My Two Favorite Funny Quotes Of The Week

A woman at work told me when she first moved out west, she was at a teachers’ meeting and they mentioned holidays that were upcoming. New to the area, she asked, “When exactly is Cinco de Mayo?”

The other quote comes from the TV show, “Raising Hope”…the mother was complaining that her cousin always bragged about her glamorous life and mentioned “she once worked in the tallest building in Scottsdale”.

One of my favorite exchanges is between an idiot and a Jewish friend.

Idiot: Do you people celebrate Thanksgiving?
Friend: Well… I *am *American.

Not such a silly question if you don’t speak Spanish.

As an Englishman in the U.S.A. I have actually been asked the following questions by Americans:

From a hotel porter, when I was arriving in Washington D.C.:
[INDENT]“Where have you come in from?”
Me: “England.”
“Did you drive?”[/INDENT]

From a well educated and historically knowledgeable (and very successful) attorney:
[INDENT]“Do you celebrate the 4th of July in England too?”[/INDENT]

Incidentally, I can also confirm that (at one time, at least) the application for for a visa to come to U.S. really did require you to check off “yes” or “no” against the question “Do you intend to overthrow the Government of the United States by force?” (Another question asked whether or not you were insane.)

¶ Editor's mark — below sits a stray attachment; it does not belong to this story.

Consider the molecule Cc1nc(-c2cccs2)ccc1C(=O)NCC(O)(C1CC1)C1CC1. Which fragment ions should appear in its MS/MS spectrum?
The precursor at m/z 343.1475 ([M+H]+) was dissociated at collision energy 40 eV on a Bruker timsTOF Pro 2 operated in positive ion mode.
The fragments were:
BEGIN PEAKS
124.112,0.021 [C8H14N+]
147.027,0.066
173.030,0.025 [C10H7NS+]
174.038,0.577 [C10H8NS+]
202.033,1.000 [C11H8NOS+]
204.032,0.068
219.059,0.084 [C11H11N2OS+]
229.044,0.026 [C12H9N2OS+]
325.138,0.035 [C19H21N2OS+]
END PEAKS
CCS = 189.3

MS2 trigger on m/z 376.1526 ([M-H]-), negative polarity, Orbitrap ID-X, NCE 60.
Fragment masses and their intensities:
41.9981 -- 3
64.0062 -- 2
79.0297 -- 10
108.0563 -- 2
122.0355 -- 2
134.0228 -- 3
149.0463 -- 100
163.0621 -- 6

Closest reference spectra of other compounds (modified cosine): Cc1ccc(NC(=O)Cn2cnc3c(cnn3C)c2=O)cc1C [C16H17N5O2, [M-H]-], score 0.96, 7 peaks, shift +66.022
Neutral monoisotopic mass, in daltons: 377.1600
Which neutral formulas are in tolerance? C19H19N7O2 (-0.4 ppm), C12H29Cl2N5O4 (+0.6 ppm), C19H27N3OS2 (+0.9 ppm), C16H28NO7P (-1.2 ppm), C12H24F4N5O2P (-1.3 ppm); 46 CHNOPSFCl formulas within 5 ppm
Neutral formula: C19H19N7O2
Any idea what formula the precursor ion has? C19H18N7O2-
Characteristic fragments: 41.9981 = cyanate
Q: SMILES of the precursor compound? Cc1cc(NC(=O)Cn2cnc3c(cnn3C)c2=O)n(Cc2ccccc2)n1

a month or two after Vendredi Saint.

Heck, a lot of our citizens want to overthrow the government by force. I’m wondering if you don’t prefer you check “yes”. :slight_smile:

For the punchline to work, the question needs to be
“Do you have the 4th of July in England too?”

I had to answer this question and pay 30 cents to get medical clearance for a Thai Driver’s License. After paying the 30 cents I asked which doctor to see; they told me I was done. :smack:

They should have given you the option of paying either thirty cents or three hundred dollars. That would have answered the question legitimately. :smiley:

Well, sort of. The first question is an obvious “no”. (Why would you “celebrate” the 4th of July? That’s like over here “celebrating” August 19 (date at random)). The second one is an obvious “yes”. So both are idiotic questions.

It’s like that one about the guy who wants to report an emergency and says to his friend “Quick - what’s the number for 911?”

“What, you mean Good Riddance Day? Of course!”

Woosh!! When I’ve tried the “idiotic” question with its “obvious” yes answer on Brits, the score is 4 for 4 answering variations of “No, silly, 4th of July is American.”